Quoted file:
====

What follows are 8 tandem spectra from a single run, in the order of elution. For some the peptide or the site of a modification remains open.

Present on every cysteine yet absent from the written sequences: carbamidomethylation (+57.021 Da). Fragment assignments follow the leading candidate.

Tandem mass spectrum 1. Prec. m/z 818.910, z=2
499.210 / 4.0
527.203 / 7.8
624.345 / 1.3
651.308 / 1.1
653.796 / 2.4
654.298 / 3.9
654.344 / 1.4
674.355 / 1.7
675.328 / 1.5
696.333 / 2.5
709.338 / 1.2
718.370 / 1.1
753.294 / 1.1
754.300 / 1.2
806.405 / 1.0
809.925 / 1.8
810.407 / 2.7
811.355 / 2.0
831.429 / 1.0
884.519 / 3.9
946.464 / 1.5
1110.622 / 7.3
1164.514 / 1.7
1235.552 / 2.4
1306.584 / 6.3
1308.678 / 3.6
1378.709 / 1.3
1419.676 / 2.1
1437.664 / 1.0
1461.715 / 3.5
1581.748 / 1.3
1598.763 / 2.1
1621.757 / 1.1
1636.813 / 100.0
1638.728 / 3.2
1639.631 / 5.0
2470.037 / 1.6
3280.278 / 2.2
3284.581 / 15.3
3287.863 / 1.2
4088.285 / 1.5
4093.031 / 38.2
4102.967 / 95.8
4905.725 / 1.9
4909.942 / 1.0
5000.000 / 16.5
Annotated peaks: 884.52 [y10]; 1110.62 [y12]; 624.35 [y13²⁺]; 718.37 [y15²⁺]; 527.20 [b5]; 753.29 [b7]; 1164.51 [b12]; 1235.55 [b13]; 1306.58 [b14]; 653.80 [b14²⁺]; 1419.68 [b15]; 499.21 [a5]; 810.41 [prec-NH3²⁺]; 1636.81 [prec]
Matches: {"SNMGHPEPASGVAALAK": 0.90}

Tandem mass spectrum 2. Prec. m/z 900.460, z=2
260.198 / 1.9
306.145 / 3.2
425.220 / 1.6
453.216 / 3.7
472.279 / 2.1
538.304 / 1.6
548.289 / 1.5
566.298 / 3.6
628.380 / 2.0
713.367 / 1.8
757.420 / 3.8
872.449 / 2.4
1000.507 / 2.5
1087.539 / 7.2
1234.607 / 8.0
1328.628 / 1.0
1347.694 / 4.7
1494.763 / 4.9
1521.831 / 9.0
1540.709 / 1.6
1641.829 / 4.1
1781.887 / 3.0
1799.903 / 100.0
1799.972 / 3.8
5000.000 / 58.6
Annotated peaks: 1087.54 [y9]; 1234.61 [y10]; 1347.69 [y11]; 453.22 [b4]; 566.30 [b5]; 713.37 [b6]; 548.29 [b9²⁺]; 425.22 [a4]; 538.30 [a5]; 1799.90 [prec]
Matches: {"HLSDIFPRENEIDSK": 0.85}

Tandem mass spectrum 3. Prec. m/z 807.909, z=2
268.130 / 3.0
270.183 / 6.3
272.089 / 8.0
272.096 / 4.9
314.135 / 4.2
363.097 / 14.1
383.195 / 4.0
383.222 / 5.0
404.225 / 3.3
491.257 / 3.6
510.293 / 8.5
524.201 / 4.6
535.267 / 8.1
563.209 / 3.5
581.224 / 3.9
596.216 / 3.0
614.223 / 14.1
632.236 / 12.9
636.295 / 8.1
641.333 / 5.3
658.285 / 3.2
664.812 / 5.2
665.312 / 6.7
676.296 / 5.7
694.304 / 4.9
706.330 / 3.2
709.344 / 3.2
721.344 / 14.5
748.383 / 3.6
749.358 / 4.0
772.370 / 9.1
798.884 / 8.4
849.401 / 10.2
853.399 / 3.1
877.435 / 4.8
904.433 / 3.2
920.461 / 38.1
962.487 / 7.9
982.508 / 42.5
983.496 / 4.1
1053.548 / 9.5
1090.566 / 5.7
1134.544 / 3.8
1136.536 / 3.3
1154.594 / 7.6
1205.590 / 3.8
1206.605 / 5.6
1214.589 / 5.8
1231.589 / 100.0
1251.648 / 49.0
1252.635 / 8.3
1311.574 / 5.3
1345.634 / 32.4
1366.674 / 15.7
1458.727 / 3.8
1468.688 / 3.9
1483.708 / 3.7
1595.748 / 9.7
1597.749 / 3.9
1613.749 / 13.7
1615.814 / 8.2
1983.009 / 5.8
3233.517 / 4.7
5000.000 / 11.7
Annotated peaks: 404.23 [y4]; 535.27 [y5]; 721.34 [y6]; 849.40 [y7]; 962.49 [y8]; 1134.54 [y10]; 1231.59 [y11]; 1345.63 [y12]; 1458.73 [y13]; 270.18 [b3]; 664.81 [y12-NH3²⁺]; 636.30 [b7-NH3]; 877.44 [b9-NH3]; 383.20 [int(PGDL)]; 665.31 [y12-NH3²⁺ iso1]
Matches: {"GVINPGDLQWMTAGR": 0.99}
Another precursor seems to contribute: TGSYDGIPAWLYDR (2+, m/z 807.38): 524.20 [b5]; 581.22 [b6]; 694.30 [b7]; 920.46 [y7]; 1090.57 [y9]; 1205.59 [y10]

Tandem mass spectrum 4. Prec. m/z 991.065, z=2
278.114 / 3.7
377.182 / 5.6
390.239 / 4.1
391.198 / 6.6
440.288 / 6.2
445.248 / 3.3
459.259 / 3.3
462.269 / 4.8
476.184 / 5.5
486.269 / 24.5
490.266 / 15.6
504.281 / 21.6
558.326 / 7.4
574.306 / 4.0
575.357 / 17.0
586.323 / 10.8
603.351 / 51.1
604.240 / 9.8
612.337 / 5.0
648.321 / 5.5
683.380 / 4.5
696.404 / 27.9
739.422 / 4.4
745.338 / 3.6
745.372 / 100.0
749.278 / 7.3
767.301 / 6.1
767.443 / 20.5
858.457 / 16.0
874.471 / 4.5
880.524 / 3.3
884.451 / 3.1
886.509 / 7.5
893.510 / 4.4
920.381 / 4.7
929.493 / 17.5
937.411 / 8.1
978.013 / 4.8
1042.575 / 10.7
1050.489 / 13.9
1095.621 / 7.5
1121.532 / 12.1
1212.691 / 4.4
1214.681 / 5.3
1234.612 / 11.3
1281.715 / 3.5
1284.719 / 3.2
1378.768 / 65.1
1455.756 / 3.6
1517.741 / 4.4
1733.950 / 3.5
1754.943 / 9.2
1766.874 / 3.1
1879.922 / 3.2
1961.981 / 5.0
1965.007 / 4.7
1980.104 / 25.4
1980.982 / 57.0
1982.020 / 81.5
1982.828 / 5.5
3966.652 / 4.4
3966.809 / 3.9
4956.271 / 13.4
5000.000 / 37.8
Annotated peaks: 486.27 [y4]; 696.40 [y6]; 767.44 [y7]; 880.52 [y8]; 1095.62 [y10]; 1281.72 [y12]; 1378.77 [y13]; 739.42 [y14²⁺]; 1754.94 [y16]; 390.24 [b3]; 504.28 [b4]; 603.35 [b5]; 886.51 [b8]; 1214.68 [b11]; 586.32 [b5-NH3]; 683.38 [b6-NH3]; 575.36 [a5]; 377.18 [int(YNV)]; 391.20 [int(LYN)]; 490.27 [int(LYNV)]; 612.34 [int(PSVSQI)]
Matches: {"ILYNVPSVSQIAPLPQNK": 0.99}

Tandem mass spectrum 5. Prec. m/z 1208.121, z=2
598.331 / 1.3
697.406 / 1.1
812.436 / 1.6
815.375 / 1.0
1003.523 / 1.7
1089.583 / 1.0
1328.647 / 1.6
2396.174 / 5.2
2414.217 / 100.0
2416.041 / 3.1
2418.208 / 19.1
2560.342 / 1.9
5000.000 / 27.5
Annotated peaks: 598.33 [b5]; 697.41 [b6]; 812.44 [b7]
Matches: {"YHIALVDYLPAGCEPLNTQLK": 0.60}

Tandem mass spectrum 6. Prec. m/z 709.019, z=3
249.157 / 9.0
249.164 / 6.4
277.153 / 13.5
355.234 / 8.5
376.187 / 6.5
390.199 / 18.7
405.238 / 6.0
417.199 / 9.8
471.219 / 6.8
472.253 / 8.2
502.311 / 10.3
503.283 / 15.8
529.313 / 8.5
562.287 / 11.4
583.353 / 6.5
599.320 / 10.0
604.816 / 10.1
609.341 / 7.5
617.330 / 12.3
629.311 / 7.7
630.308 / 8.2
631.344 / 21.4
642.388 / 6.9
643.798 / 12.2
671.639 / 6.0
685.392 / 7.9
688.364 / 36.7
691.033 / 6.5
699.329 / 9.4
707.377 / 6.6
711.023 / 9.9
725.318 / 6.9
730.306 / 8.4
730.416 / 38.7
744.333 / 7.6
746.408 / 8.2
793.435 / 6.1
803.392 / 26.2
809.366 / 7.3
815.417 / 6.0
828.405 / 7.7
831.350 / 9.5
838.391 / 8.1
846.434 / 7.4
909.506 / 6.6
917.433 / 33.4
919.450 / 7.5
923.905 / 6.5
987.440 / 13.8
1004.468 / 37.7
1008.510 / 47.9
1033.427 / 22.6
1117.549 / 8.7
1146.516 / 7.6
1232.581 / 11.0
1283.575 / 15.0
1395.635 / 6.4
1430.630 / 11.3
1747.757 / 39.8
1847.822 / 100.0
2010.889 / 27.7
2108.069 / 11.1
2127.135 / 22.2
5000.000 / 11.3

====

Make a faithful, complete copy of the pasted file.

What follows are 8 tandem spectra from a single run, in the order of elution. For some the peptide or the site of a modification remains open.

Present on every cysteine yet absent from the written sequences: carbamidomethylation (+57.021 Da). Fragment assignments follow the leading candidate.

Tandem mass spectrum 1. Prec. m/z 818.910, z=2
499.210 / 4.0
527.203 / 7.8
624.345 / 1.3
651.308 / 1.1
653.796 / 2.4
654.298 / 3.9
654.344 / 1.4
674.355 / 1.7
675.328 / 1.5
696.333 / 2.5
709.338 / 1.2
718.370 / 1.1
753.294 / 1.1
754.300 / 1.2
806.405 / 1.0
809.925 / 1.8
810.407 / 2.7
811.355 / 2.0
831.429 / 1.0
884.519 / 3.9
946.464 / 1.5
1110.622 / 7.3
1164.514 / 1.7
1235.552 / 2.4
1306.584 / 6.3
1308.678 / 3.6
1378.709 / 1.3
1419.676 / 2.1
1437.664 / 1.0
1461.715 / 3.5
1581.748 / 1.3
1598.763 / 2.1
1621.757 / 1.1
1636.813 / 100.0
1638.728 / 3.2
1639.631 / 5.0
2470.037 / 1.6
3280.278 / 2.2
3284.581 / 15.3
3287.863 / 1.2
4088.285 / 1.5
4093.031 / 38.2
4102.967 / 95.8
4905.725 / 1.9
4909.942 / 1.0
5000.000 / 16.5
Annotated peaks: 884.52 [y10]; 1110.62 [y12]; 624.35 [y13²⁺]; 718.37 [y15²⁺]; 527.20 [b5]; 753.29 [b7]; 1164.51 [b12]; 1235.55 [b13]; 1306.58 [b14]; 653.80 [b14²⁺]; 1419.68 [b15]; 499.21 [a5]; 810.41 [prec-NH3²⁺]; 1636.81 [prec]
Matches: {"SNMGHPEPASGVAALAK": 0.90}

Tandem mass spectrum 2. Prec. m/z 900.460, z=2
260.198 / 1.9
306.145 / 3.2
425.220 / 1.6
453.216 / 3.7
472.279 / 2.1
538.304 / 1.6
548.289 / 1.5
566.298 / 3.6
628.380 / 2.0
713.367 / 1.8
757.420 / 3.8
872.449 / 2.4
1000.507 / 2.5
1087.539 / 7.2
1234.607 / 8.0
1328.628 / 1.0
1347.694 / 4.7
1494.763 / 4.9
1521.831 / 9.0
1540.709 / 1.6
1641.829 / 4.1
1781.887 / 3.0
1799.903 / 100.0
1799.972 / 3.8
5000.000 / 58.6
Annotated peaks: 1087.54 [y9]; 1234.61 [y10]; 1347.69 [y11]; 453.22 [b4]; 566.30 [b5]; 713.37 [b6]; 548.29 [b9²⁺]; 425.22 [a4]; 538.30 [a5]; 1799.90 [prec]
Matches: {"HLSDIFPRENEIDSK": 0.85}

Tandem mass spectrum 3. Prec. m/z 807.909, z=2
268.130 / 3.0
270.183 / 6.3
272.089 / 8.0
272.096 / 4.9
314.135 / 4.2
363.097 / 14.1
383.195 / 4.0
383.222 / 5.0
404.225 / 3.3
491.257 / 3.6
510.293 / 8.5
524.201 / 4.6
535.267 / 8.1
563.209 / 3.5
581.224 / 3.9
596.216 / 3.0
614.223 / 14.1
632.236 / 12.9
636.295 / 8.1
641.333 / 5.3
658.285 / 3.2
664.812 / 5.2
665.312 / 6.7
676.296 / 5.7
694.304 / 4.9
706.330 / 3.2
709.344 / 3.2
721.344 / 14.5
748.383 / 3.6
749.358 / 4.0
772.370 / 9.1
798.884 / 8.4
849.401 / 10.2
853.399 / 3.1
877.435 / 4.8
904.433 / 3.2
920.461 / 38.1
962.487 / 7.9
982.508 / 42.5
983.496 / 4.1
1053.548 / 9.5
1090.566 / 5.7
1134.544 / 3.8
1136.536 / 3.3
1154.594 / 7.6
1205.590 / 3.8
1206.605 / 5.6
1214.589 / 5.8
1231.589 / 100.0
1251.648 / 49.0
1252.635 / 8.3
1311.574 / 5.3
1345.634 / 32.4
1366.674 / 15.7
1458.727 / 3.8
1468.688 / 3.9
1483.708 / 3.7
1595.748 / 9.7
1597.749 / 3.9
1613.749 / 13.7
1615.814 / 8.2
1983.009 / 5.8
3233.517 / 4.7
5000.000 / 11.7
Annotated peaks: 404.23 [y4]; 535.27 [y5]; 721.34 [y6]; 849.40 [y7]; 962.49 [y8]; 1134.54 [y10]; 1231.59 [y11]; 1345.63 [y12]; 1458.73 [y13]; 270.18 [b3]; 664.81 [y12-NH3²⁺]; 636.30 [b7-NH3]; 877.44 [b9-NH3]; 383.20 [int(PGDL)]; 665.31 [y12-NH3²⁺ iso1]
Matches: {"GVINPGDLQWMTAGR": 0.99}
Another precursor seems to contribute: TGSYDGIPAWLYDR (2+, m/z 807.38): 524.20 [b5]; 581.22 [b6]; 694.30 [b7]; 920.46 [y7]; 1090.57 [y9]; 1205.59 [y10]

Tandem mass spectrum 4. Prec. m/z 991.065, z=2
278.114 / 3.7
377.182 / 5.6
390.239 / 4.1
391.198 / 6.6
440.288 / 6.2
445.248 / 3.3
459.259 / 3.3
462.269 / 4.8
476.184 / 5.5
486.269 / 24.5
490.266 / 15.6
504.281 / 21.6
558.326 / 7.4
574.306 / 4.0
575.357 / 17.0
586.323 / 10.8
603.351 / 51.1
604.240 / 9.8
612.337 / 5.0
648.321 / 5.5
683.380 / 4.5
696.404 / 27.9
739.422 / 4.4
745.338 / 3.6
745.372 / 100.0
749.278 / 7.3
767.301 / 6.1
767.443 / 20.5
858.457 / 16.0
874.471 / 4.5
880.524 / 3.3
884.451 / 3.1
886.509 / 7.5
893.510 / 4.4
920.381 / 4.7
929.493 / 17.5
937.411 / 8.1
978.013 / 4.8
1042.575 / 10.7
1050.489 / 13.9
1095.621 / 7.5
1121.532 / 12.1
1212.691 / 4.4
1214.681 / 5.3
1234.612 / 11.3
1281.715 / 3.5
1284.719 / 3.2
1378.768 / 65.1
1455.756 / 3.6
1517.741 / 4.4
1733.950 / 3.5
1754.943 / 9.2
1766.874 / 3.1
1879.922 / 3.2
1961.981 / 5.0
1965.007 / 4.7
1980.104 / 25.4
1980.982 / 57.0
1982.020 / 81.5
1982.828 / 5.5
3966.652 / 4.4
3966.809 / 3.9
4956.271 / 13.4
5000.000 / 37.8
Annotated peaks: 486.27 [y4]; 696.40 [y6]; 767.44 [y7]; 880.52 [y8]; 1095.62 [y10]; 1281.72 [y12]; 1378.77 [y13]; 739.42 [y14²⁺]; 1754.94 [y16]; 390.24 [b3]; 504.28 [b4]; 603.35 [b5]; 886.51 [b8]; 1214.68 [b11]; 586.32 [b5-NH3]; 683.38 [b6-NH3]; 575.36 [a5]; 377.18 [int(YNV)]; 391.20 [int(LYN)]; 490.27 [int(LYNV)]; 612.34 [int(PSVSQI)]
Matches: {"ILYNVPSVSQIAPLPQNK": 0.99}

Tandem mass spectrum 5. Prec. m/z 1208.121, z=2
598.331 / 1.3
697.406 / 1.1
812.436 / 1.6
815.375 / 1.0
1003.523 / 1.7
1089.583 / 1.0
1328.647 / 1.6
2396.174 / 5.2
2414.217 / 100.0
2416.041 / 3.1
2418.208 / 19.1
2560.342 / 1.9
5000.000 / 27.5
Annotated peaks: 598.33 [b5]; 697.41 [b6]; 812.44 [b7]
Matches: {"YHIALVDYLPAGCEPLNTQLK": 0.60}

Tandem mass spectrum 6. Prec. m/z 709.019, z=3
249.157 / 9.0
249.164 / 6.4
277.153 / 13.5
355.234 / 8.5
376.187 / 6.5
390.199 / 18.7
405.238 / 6.0
417.199 / 9.8
471.219 / 6.8
472.253 / 8.2
502.311 / 10.3
503.283 / 15.8
529.313 / 8.5
562.287 / 11.4
583.353 / 6.5
599.320 / 10.0
604.816 / 10.1
609.341 / 7.5
617.330 / 12.3
629.311 / 7.7
630.308 / 8.2
631.344 / 21.4
642.388 / 6.9
643.798 / 12.2
671.639 / 6.0
685.392 / 7.9
688.364 / 36.7
691.033 / 6.5
699.329 / 9.4
707.377 / 6.6
711.023 / 9.9
725.318 / 6.9
730.306 / 8.4
730.416 / 38.7
744.333 / 7.6
746.408 / 8.2
793.435 / 6.1
803.392 / 26.2
809.366 / 7.3
815.417 / 6.0
828.405 / 7.7
831.350 / 9.5
838.391 / 8.1
846.434 / 7.4
909.506 / 6.6
917.433 / 33.4
919.450 / 7.5
923.905 / 6.5
987.440 / 13.8
1004.468 / 37.7
1008.510 / 47.9
1033.427 / 22.6
1117.549 / 8.7
1146.516 / 7.6
1232.581 / 11.0
1283.575 / 15.0
1395.635 / 6.4
1430.630 / 11.3
1747.757 / 39.8
1847.822 / 100.0
2010.889 / 27.7
2108.069 / 11.1
2127.135 / 22.2
5000.000 / 11.3